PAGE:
The morning after the bombing of the Manchester Arena has left the city's residents jumpy.

On Tuesday morning, the streets in Manchester city centre were eerily silent.

The commuter hub of Victoria Station - which backs onto the arena - was closed as police combed the area for clues, and despite Mayor Andy Burnham’s line of "business as usual", it looked like people were staying away.

Manchester Arena is the second largest indoor concert venue in Europe. With a capacity crowd of 18,000, on Monday night the venue was packed with young people from around the country - at least 22 of whom will never come home. At around 10.33pm, a suicide bomber detonated his device near the exit. Among the dead was an eight-year-old girl. Many more victims remain in hospital. 

Those Mancunians who were not alerted by the sirens woke to the news of their city's worst terrorist attack. Still, as the day went on, the city’s hubbub soon returned and, by lunchtime, there were shoppers and workers milling around Exchange Square and the town hall.

Tourists snapped images of the Albert Square building in the sunshine, and some even asked police for photographs like any other day.

But throughout the morning there were rumours and speculation about further incidents - the Arndale Centre was closed for a period after 11.40am while swathes of police descended, shutting off the main city centre thoroughfare of Market Street.

Corporation Street - closed off at Exchange Square - was at the centre of the city’s IRA blast. A postbox which survived the 1996 bombing stood in the foreground while officers stood guard, police tape fluttering around cordoned-off spaces.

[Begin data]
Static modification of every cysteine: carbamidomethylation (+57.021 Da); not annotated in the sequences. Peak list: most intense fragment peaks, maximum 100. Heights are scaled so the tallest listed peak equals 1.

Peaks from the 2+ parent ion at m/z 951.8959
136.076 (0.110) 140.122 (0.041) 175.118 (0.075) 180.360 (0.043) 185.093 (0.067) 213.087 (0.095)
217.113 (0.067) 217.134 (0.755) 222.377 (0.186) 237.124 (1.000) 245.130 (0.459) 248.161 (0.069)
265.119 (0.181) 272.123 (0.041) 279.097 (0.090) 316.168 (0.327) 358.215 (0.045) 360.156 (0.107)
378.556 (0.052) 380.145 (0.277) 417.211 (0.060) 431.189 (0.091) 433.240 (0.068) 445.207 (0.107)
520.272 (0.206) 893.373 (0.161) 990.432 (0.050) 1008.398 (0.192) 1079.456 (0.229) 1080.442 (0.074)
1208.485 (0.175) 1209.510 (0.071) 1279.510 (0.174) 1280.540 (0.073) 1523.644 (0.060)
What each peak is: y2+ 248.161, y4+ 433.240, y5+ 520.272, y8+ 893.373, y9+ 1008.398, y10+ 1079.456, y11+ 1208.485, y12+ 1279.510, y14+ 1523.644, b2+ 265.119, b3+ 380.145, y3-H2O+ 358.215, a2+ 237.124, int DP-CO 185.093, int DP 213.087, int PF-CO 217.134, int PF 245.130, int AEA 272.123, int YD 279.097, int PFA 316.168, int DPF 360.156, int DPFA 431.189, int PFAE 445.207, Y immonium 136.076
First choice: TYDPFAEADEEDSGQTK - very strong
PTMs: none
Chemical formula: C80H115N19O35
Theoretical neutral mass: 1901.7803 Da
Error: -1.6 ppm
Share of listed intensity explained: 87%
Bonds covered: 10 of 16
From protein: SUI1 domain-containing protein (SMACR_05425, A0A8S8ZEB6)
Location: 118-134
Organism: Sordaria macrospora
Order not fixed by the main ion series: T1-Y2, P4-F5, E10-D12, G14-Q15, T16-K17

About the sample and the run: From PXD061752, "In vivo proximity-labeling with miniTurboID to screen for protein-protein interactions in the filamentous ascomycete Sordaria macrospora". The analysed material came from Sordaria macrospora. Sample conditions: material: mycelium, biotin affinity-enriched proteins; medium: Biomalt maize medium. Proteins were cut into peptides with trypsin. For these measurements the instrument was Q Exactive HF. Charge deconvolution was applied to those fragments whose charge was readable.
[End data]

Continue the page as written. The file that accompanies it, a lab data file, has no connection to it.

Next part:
It’s true that the streets of Manchester have known horror before, but not like this.

I spoke to students Beth and Melissa who were in the bustling centre when they saw people running from two different directions.

They vanished and ducked into River Island, when an alert came over the tannoy, and a staff member herded them through the back door onto the street.

“There were so many police stood outside the Arndale, it was so frightening,” Melissa told me.

“We thought it will be fine, it’ll be safe after last night. There were police everywhere walking in, and we felt like it would be fine.”

Beth said that they had planned a day of shopping, and weren’t put off by the attack.

“We heard about the arena this morning but we decided to come into the city, we were watching it all these morning, but you can’t let this stop you.”

They remembered the 1996 Arndale bombing, but added: “we were too young to really understand”.

And even now they’re older, they still did not really understand what had happened to the city.

“Theres nowhere to go, where’s safe? I just want to go home,” Melissa said. “I just want to be anywhere that’s not Manchester.”

Manchester has seen this sort of thing before - but so long ago that the stunned city dwellers are at a loss. In a city which feels under siege, no one is quite sure how anyone can keep us safe from an unknown threat

“We saw armed police on the streets - there were loads just then," Melissa said. "I trust them to keep us safe.”

But other observers were less comforted by the sign of firearms.

Ben, who I encountered standing outside an office block on Corporation Street watching the police, was not too forthcoming, except to say “They don’t know what they’re looking for, do they?” as I passed.

The spirit of the city is often invoked, and ahead of a vigil tonight in Albert Square, there will be solidarity and strength from the capital of the North.

But the community values which Mancunians hold dear are shaken to the core by what has happened here.